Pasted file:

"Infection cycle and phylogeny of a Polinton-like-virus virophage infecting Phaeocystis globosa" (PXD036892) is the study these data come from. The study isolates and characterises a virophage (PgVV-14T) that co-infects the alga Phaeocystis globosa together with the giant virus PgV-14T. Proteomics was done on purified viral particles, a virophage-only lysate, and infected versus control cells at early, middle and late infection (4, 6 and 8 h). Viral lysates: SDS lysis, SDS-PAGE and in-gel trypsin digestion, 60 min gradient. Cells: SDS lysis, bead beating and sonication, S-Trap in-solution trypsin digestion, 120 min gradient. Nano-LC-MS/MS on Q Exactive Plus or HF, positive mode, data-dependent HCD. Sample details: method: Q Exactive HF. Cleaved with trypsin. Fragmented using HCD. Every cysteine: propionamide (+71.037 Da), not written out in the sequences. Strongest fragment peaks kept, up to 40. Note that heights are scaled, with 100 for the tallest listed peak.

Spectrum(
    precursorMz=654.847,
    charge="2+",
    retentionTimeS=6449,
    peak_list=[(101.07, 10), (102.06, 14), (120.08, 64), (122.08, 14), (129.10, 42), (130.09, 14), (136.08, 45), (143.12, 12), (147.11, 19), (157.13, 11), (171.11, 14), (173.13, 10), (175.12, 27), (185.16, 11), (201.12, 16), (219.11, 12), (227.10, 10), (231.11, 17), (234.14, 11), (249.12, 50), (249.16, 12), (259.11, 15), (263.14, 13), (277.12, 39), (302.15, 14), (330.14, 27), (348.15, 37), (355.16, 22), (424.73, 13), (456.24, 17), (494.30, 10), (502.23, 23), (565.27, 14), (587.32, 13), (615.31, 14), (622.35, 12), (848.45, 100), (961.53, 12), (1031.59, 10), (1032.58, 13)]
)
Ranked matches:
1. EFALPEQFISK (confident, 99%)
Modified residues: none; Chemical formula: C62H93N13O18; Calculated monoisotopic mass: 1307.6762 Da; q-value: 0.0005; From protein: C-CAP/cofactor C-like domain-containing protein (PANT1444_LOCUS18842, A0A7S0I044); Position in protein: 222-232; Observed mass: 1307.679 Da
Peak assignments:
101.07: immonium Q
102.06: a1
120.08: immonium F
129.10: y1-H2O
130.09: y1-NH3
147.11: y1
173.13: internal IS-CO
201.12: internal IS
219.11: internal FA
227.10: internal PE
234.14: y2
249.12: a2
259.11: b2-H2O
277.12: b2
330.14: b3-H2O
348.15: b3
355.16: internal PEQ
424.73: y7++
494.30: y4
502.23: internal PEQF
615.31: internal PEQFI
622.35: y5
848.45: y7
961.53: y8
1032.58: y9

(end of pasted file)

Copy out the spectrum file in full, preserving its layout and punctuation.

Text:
"Infection cycle and phylogeny of a Polinton-like-virus virophage infecting Phaeocystis globosa" (PXD036892) is the study these data come from. The study isolates and characterises a virophage (PgVV-14T) that co-infects the alga Phaeocystis globosa together with the giant virus PgV-14T. Proteomics was done on purified viral particles, a virophage-only lysate, and infected versus control cells at early, middle and late infection (4, 6 and 8 h). Viral lysates: SDS lysis, SDS-PAGE and in-gel trypsin digestion, 60 min gradient. Cells: SDS lysis, bead beating and sonication, S-Trap in-solution trypsin digestion, 120 min gradient. Nano-LC-MS/MS on Q Exactive Plus or HF, positive mode, data-dependent HCD. Sample details: method: Q Exactive HF. Cleaved with trypsin. Fragmented using HCD. Every cysteine: propionamide (+71.037 Da), not written out in the sequences. Strongest fragment peaks kept, up to 40. Note that heights are scaled, with 100 for the tallest listed peak.

Spectrum(
    precursorMz=654.847,
    charge="2+",
    retentionTimeS=6449,
    peak_list=[(101.07, 10), (102.06, 14), (120.08, 64), (122.08, 14), (129.10, 42), (130.09, 14), (136.08, 45), (143.12, 12), (147.11, 19), (157.13, 11), (171.11, 14), (173.13, 10), (175.12, 27), (185.16, 11), (201.12, 16), (219.11, 12), (227.10, 10), (231.11, 17), (234.14, 11), (249.12, 50), (249.16, 12), (259.11, 15), (263.14, 13), (277.12, 39), (302.15, 14), (330.14, 27), (348.15, 37), (355.16, 22), (424.73, 13), (456.24, 17), (494.30, 10), (502.23, 23), (565.27, 14), (587.32, 13), (615.31, 14), (622.35, 12), (848.45, 100), (961.53, 12), (1031.59, 10), (1032.58, 13)]
)
Ranked matches:
1. EFALPEQFISK (confident, 99%)
Modified residues: none; Chemical formula: C62H93N13O18; Calculated monoisotopic mass: 1307.6762 Da; q-value: 0.0005; From protein: C-CAP/cofactor C-like domain-containing protein (PANT1444_LOCUS18842, A0A7S0I044); Position in protein: 222-232; Observed mass: 1307.679 Da
Peak assignments:
101.07: immonium Q
102.06: a1
120.08: immonium F
129.10: y1-H2O
130.09: y1-NH3
147.11: y1
173.13: internal IS-CO
201.12: internal IS
219.11: internal FA
227.10: internal PE
234.14: y2
249.12: a2
259.11: b2-H2O
277.12: b2
330.14: b3-H2O
348.15: b3
355.16: internal PEQ
424.73: y7++
494.30: y4
502.23: internal PEQF
615.31: internal PEQFI
622.35: y5
848.45: y7
961.53: y8
1032.58: y9